Google DeepMind given ‘inappropriate’ access to UK health records

Google DeepMind Streams app

DeepMind Technologies Inc. has become one of the best known names in artificial intelligence research thanks partly to its work with AlphaGo, but the Google Inc.-owned AI company may be in some trouble in the United Kingdom.

The U.K.’s National Data Guardian, which is in charge of protecting citizens’ confidential health information, has issued a letter revealed Monday saying that DeepMind received inappropriate access to patient data for its partnership with the National Health Service.

The NDG sent the letter to DeepMind partner hospital the Royal Free, and it cautions the hospital that DeepMind’s access to health data has “inappropriate legal basis.” The U.K.’s Information Commissioner’s Office has been investigating DeepMind’s partnerships to determine if they violate privacy laws, and the organization has said that it is “close to conclusion.”

DeepMind accessed the data for use with its Streams app (pictured), which is aimed at streamlining patient care by giving health care providers continual updates on new developments such as test results. The idea behind Streams is to allow doctors to react to situations quickly and prioritize treatments in real time.

According to the NDG’s letter, the organization does not take issue with the intended use of the data but rather how it was used to develop Streams in the first place.

“It is my view and that of my panel that the purpose for the transfer of 1.6 million identifiable patient records to Google DeepMind was for the testing of the Streams application, and not for the provision of direct care to patients,” NDG head Fiona Caldicott said in the letter. “Given that Streams was going through testing and therefore could not be relied upon for patient care, any role the application might have played in supporting the provision of direct care would have been limited and secondary to the purpose of the data transfer. My considered opinion therefore remains that it would not have been within the reasonable expectation of patients that their records would have been shared for this purpose.”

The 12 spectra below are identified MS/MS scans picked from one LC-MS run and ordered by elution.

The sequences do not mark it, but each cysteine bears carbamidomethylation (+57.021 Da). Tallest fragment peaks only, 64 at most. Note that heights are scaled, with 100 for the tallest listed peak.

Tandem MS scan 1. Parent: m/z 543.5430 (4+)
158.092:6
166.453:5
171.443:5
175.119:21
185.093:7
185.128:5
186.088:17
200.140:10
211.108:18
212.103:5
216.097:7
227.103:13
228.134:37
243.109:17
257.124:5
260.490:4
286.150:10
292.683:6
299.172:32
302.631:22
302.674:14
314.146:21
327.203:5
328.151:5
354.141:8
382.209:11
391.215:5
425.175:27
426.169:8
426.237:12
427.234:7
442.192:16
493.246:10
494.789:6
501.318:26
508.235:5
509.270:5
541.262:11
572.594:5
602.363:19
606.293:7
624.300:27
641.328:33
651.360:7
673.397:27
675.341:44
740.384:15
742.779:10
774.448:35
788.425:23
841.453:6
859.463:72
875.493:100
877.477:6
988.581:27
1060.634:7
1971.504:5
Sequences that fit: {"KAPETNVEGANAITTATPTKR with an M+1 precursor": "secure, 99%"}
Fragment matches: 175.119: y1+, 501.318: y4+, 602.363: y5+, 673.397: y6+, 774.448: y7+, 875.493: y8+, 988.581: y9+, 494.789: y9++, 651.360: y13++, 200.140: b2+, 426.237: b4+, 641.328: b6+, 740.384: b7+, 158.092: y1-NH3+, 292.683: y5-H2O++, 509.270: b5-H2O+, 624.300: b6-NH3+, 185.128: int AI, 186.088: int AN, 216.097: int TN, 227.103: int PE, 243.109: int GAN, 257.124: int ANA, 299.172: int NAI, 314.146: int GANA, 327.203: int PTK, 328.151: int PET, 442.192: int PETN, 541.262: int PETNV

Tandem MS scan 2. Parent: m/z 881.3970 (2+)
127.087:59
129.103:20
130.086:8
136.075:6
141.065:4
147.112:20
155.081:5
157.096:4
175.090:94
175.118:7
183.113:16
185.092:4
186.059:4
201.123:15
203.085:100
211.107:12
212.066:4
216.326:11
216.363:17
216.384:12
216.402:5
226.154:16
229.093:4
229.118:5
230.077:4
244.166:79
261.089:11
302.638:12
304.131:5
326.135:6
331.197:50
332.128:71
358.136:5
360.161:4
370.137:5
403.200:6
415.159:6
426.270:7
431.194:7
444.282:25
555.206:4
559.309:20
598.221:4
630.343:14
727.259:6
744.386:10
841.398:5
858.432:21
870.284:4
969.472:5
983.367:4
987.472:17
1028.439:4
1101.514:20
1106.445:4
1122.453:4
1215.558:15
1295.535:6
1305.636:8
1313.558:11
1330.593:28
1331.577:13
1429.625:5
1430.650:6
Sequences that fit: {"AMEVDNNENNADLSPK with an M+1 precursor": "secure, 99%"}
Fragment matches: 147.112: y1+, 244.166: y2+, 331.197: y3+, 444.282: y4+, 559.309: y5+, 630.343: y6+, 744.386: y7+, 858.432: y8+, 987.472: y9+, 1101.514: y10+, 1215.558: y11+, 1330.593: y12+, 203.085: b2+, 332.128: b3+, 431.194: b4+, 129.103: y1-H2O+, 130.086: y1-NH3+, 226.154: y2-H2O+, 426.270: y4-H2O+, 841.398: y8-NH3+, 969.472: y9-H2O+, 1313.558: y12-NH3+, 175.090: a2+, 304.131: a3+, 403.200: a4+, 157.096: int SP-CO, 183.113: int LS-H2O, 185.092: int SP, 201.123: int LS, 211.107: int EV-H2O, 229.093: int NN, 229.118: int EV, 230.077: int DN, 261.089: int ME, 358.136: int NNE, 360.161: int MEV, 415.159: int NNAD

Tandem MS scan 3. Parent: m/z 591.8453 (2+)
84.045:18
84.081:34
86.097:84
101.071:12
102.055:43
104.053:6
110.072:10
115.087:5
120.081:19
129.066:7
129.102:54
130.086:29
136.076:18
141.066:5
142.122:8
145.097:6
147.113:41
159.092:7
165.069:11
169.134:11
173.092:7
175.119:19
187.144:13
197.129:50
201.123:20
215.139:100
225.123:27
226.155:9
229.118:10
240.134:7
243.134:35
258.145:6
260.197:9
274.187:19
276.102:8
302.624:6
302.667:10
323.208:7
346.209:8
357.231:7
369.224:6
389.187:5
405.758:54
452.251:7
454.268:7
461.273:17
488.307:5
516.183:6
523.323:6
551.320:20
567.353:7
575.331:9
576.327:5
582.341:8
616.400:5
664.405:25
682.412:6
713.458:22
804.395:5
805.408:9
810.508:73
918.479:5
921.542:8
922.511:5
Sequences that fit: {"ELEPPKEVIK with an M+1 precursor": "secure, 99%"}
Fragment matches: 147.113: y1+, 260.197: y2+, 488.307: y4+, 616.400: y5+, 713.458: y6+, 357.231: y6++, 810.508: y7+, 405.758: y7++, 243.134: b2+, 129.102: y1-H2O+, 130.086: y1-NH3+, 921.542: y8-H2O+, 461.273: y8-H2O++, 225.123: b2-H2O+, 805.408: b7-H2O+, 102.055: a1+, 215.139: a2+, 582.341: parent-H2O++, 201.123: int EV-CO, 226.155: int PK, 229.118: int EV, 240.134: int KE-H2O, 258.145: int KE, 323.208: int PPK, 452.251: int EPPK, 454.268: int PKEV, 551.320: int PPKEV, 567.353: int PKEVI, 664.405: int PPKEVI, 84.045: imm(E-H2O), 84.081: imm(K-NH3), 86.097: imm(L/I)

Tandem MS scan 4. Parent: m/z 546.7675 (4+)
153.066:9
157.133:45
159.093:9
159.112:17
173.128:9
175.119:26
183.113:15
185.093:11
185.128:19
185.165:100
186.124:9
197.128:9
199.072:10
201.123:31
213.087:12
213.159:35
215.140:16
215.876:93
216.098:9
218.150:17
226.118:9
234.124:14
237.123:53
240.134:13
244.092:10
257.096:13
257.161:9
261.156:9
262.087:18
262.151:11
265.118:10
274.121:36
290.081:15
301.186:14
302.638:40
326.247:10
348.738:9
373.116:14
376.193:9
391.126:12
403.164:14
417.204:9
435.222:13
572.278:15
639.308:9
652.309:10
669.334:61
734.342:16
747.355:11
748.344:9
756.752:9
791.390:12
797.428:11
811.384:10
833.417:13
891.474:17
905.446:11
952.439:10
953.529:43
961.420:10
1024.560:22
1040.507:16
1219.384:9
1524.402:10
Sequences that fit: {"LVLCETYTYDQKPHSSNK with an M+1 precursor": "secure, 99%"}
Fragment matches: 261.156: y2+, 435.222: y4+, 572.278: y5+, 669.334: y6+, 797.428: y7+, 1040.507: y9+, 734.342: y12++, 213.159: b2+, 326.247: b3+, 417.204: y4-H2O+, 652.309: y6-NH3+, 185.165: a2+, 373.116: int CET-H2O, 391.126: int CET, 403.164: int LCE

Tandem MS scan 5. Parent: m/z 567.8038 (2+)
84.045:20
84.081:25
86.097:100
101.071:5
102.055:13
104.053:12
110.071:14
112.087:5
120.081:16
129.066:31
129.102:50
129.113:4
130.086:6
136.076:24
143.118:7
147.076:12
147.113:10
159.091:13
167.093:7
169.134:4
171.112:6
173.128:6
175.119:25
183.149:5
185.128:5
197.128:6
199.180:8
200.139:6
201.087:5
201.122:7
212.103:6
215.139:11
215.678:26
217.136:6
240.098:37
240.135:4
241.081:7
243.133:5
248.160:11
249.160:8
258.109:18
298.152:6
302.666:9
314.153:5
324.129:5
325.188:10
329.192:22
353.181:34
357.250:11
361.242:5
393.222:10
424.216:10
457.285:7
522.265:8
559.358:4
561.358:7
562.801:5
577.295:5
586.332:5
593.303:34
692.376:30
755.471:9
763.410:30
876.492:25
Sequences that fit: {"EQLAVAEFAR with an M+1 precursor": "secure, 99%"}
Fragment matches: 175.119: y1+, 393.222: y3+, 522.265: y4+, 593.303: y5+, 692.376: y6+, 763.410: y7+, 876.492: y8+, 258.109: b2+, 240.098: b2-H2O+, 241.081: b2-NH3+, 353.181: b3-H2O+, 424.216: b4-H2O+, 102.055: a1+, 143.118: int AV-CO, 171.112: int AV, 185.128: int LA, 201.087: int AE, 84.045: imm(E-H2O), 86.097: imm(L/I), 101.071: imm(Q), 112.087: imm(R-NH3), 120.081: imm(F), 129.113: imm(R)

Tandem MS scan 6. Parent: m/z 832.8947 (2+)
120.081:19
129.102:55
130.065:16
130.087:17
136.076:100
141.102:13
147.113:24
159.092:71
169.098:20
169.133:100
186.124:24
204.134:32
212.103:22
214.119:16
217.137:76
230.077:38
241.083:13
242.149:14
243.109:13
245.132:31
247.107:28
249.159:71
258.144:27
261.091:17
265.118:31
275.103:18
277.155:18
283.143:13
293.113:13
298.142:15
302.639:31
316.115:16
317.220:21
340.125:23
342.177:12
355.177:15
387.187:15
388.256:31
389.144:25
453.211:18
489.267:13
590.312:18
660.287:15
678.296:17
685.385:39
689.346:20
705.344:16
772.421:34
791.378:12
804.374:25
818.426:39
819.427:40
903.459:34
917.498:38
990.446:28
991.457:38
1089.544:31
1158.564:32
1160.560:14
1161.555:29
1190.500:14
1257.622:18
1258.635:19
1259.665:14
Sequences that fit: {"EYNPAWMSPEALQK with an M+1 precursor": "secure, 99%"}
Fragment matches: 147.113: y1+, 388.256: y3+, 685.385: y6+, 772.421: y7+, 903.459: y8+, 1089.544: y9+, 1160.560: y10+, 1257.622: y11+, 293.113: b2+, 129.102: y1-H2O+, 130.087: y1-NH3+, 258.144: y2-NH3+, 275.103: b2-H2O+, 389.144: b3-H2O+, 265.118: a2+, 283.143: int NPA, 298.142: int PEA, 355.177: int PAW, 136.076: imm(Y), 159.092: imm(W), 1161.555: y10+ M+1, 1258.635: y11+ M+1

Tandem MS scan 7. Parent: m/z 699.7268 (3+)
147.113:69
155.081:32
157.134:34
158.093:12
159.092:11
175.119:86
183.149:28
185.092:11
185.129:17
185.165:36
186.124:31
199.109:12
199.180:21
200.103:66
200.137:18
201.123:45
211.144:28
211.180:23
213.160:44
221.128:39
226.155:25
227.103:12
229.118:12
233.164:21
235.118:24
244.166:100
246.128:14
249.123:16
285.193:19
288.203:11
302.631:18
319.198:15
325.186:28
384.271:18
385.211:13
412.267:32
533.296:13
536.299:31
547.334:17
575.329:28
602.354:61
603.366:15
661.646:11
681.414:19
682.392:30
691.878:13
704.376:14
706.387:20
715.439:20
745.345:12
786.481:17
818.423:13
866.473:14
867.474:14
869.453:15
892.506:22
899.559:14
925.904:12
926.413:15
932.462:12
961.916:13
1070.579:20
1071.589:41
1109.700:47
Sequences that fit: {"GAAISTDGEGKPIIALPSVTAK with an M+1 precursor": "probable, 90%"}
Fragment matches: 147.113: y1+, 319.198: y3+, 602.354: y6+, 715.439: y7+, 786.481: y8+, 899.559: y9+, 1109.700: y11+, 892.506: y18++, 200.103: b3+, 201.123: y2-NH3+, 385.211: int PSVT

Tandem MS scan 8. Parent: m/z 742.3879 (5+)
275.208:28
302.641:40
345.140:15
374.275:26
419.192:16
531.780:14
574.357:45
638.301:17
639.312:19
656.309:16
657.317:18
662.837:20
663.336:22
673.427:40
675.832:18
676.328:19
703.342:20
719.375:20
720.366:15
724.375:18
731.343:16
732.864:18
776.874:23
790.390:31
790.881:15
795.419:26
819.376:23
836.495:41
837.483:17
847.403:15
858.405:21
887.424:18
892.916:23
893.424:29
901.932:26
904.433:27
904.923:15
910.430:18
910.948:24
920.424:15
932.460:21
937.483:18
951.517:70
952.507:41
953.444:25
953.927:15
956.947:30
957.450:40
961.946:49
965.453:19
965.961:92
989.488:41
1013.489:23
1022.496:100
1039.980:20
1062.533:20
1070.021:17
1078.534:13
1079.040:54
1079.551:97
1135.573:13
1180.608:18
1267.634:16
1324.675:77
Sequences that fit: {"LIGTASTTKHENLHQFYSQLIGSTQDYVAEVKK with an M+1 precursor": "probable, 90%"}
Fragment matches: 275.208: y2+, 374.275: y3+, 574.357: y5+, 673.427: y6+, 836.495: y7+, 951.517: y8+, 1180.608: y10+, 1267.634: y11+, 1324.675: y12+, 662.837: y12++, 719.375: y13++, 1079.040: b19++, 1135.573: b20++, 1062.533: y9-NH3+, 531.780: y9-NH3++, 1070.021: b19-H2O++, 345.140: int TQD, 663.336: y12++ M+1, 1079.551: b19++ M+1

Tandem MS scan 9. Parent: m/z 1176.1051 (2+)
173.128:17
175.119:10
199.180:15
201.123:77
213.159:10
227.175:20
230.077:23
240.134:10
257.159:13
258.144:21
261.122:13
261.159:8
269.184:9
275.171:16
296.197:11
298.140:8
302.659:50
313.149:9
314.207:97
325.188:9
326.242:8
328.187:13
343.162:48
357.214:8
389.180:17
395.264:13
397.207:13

Caldicott admitted in the letter that organizations such as the Royal Free could use more guidance in how to handle confidential data when developing new technology, and she said that “the Department of Health is looking closely at the regulatory framework and guidance provided to organisations taking forward this type of innovation.”

A DeepMind spokesperson argued that hospitals could not take a new service such as Streams live without first testing it thoroughly. But the spokesperson also said that DeepMind is “glad the NDG has said that further guidance would be useful to organisations which are undertaking work to test new technologies.”

Image: Google